The coffee break takes a turn during the age of COVID
In the age of COVID (-19, as we call it), how will your average indie Portland coffee shop survive?
Gone is the steady drip-drip of laptop workers buying a day-old scone or fourth refill. Replacing them is usually a space with chairs on seats and the front door blocked by a makeshift counter. There are sneeze guards, hand sanitizer, and a touchless point of sale system for to-go orders.
One local store has shown how to pivot and stay alive. Capitola Coffee is the type of labor of love coffee shop where the locals have been coming by foot for their brew since Dax Johnson opened it in 2018. Johnson is from Capitola, California, and moved to Portland in 1997.
The logo is cute; there's a bird on it. Prices are not ridiculous: $2.75 for a pour-over and $4-plus for a foamy drink.
Capitola has two things going for it that make it if not unique then interesting: it has ramped up its coffee-by-the-bag sales so it doesn't rely so much on making drinks, and it takes part in a Tip the Farmer scheme, whereby coffee farmers receive a direct share of sales.
Johnson knew that you need to provide more than just excellent coffee drinks to thrive in a town where you are up against coffee shops such as Good, Heart, Queue, Prince, Never, Stumptown, Coava, Upper Left Roasters, and Nossa Familia. You need a strong brand and then sell coffee beans by the bag as a retailer and wholesaler. Landing a restaurant or hotel contract is a strategy for survival.
Johnson thought about occasionally renting a roaster but discovered the Bellwether roaster after being open for six months. It's a small, electric machine the size of a fridge which he keeps behind the counter. He can load up green coffee beans, pick a profile using the integrated Bellwether software, and have the machine roast them to the exact specification. (Green coffee beans are about $4 a pound from the farmer. Capitola's 12-ounce bags of roasted beans go for around $15.) Roasting takes about 20 minutes.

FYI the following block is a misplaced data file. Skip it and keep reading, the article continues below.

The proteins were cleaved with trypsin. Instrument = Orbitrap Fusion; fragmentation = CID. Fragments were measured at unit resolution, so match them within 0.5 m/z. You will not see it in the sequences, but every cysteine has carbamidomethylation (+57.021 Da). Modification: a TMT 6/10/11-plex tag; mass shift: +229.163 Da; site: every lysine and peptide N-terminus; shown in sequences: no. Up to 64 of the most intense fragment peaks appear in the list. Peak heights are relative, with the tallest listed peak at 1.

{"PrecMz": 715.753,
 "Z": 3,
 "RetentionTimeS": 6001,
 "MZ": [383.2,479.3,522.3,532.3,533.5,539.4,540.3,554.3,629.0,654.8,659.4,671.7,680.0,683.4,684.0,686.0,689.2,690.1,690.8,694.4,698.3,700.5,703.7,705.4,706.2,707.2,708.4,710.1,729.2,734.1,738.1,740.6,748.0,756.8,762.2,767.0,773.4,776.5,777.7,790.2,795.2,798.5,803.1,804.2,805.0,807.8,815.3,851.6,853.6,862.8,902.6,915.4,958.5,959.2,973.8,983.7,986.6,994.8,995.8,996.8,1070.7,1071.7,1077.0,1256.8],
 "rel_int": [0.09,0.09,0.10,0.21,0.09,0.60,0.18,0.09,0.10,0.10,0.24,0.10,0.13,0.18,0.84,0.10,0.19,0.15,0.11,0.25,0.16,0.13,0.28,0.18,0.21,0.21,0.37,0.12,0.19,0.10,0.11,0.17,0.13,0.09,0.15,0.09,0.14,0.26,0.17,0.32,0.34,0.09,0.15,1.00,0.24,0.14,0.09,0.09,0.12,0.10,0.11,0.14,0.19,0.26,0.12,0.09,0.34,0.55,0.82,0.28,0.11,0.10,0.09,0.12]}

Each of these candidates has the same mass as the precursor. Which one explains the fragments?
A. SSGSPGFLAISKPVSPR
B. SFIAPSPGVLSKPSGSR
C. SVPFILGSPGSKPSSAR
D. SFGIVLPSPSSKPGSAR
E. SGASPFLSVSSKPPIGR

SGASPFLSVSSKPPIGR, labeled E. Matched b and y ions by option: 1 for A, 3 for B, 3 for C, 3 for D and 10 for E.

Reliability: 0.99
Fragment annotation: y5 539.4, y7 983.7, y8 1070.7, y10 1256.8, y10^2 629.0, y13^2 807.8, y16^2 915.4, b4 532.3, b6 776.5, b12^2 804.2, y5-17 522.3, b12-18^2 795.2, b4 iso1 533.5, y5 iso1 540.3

Capitola's bags are broad, and the graphics are plain. They are compostable. But one particular thing written on the outside helped boost sales. Johnson put "Roasted in Portland, Oregon on a zero-emissions roaster" on them.
"Now we're known as a legitimate roaster, which adds a lot to our brand," said Johnson. "It put us on the map in Portland."
The shop may be quiet and close in the early afternoon, but Johnson is busy behind the scenes. During COVID-19, those words led to a profitable partnership with Milk Run a local food delivery service that's all about sustainability.
"This partnership was a lifeline because their business shot up as an online food delivery platform," said Johnson. "We went from selling them 30 bags per week to 120 bags per week. I attribute that success to them being attracted to the sustainability model."
Because of off-gassing, coffee peaks in quality nine to 12 days after it is roasted. (That is why some bags have valves.) Coffee connoisseurs always look for the roasting date on the bag.
"The machine provides a way to roast coffee on my own without a gigantic investment. It also provides me a lot of flexibility. I can roast to order for customers or for the shop or for wholesale accounts."
He could even be a one-person operation, closing the shop in the afternoon, but since COVID-19, he has cut from six people to just himself and one other.
Inside the coffee shop, what was once the seating area is now piled with sacks of coffee. Café tables are covered with 12-ounce bags waiting to go out to customers. There were always a dozen people sitting in the shop. "And now it looks like a production facility. But that's been fine," he said.
Johnson leases the Bellwether roaster, saying it costs "a lot" to buy or to lease. But it pays for itself if the shop is going through maybe 100 pounds a week."